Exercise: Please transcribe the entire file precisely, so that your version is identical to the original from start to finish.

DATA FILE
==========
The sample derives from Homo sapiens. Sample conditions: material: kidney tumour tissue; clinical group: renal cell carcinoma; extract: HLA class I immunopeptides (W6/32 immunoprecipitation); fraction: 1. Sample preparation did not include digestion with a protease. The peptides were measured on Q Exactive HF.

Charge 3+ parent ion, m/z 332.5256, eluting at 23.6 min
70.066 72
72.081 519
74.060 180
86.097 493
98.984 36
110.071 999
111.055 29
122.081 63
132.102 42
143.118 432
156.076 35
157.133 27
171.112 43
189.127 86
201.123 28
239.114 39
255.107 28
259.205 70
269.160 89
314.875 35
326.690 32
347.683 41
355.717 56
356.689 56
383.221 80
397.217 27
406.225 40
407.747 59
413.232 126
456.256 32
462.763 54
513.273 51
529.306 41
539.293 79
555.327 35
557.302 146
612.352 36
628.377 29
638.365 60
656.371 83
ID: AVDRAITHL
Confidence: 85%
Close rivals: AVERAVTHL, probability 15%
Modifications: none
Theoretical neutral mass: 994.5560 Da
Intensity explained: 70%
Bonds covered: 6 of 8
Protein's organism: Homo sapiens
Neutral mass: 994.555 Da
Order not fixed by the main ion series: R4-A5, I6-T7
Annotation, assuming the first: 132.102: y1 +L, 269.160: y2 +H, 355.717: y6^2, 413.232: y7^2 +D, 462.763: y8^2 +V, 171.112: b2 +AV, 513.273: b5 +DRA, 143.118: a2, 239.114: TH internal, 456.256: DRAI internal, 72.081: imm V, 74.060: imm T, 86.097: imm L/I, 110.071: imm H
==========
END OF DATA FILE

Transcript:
The sample derives from Homo sapiens. Sample conditions: material: kidney tumour tissue; clinical group: renal cell carcinoma; extract: HLA class I immunopeptides (W6/32 immunoprecipitation); fraction: 1. Sample preparation did not include digestion with a protease. The peptides were measured on Q Exactive HF.

Charge 3+ parent ion, m/z 332.5256, eluting at 23.6 min
70.066 72
72.081 519
74.060 180
86.097 493
98.984 36
110.071 999
111.055 29
122.081 63
132.102 42
143.118 432
156.076 35
157.133 27
171.112 43
189.127 86
201.123 28
239.114 39
255.107 28
259.205 70
269.160 89
314.875 35
326.690 32
347.683 41
355.717 56
356.689 56
383.221 80
397.217 27
406.225 40
407.747 59
413.232 126
456.256 32
462.763 54
513.273 51
529.306 41
539.293 79
555.327 35
557.302 146
612.352 36
628.377 29
638.365 60
656.371 83
ID: AVDRAITHL
Confidence: 85%
Close rivals: AVERAVTHL, probability 15%
Modifications: none
Theoretical neutral mass: 994.5560 Da
Intensity explained: 70%
Bonds covered: 6 of 8
Protein's organism: Homo sapiens
Neutral mass: 994.555 Da
Order not fixed by the main ion series: R4-A5, I6-T7
Annotation, assuming the first: 132.102: y1 +L, 269.160: y2 +H, 355.717: y6^2, 413.232: y7^2 +D, 462.763: y8^2 +V, 171.112: b2 +AV, 513.273: b5 +DRA, 143.118: a2, 239.114: TH internal, 456.256: DRAI internal, 72.081: imm V, 74.060: imm T, 86.097: imm L/I, 110.071: imm H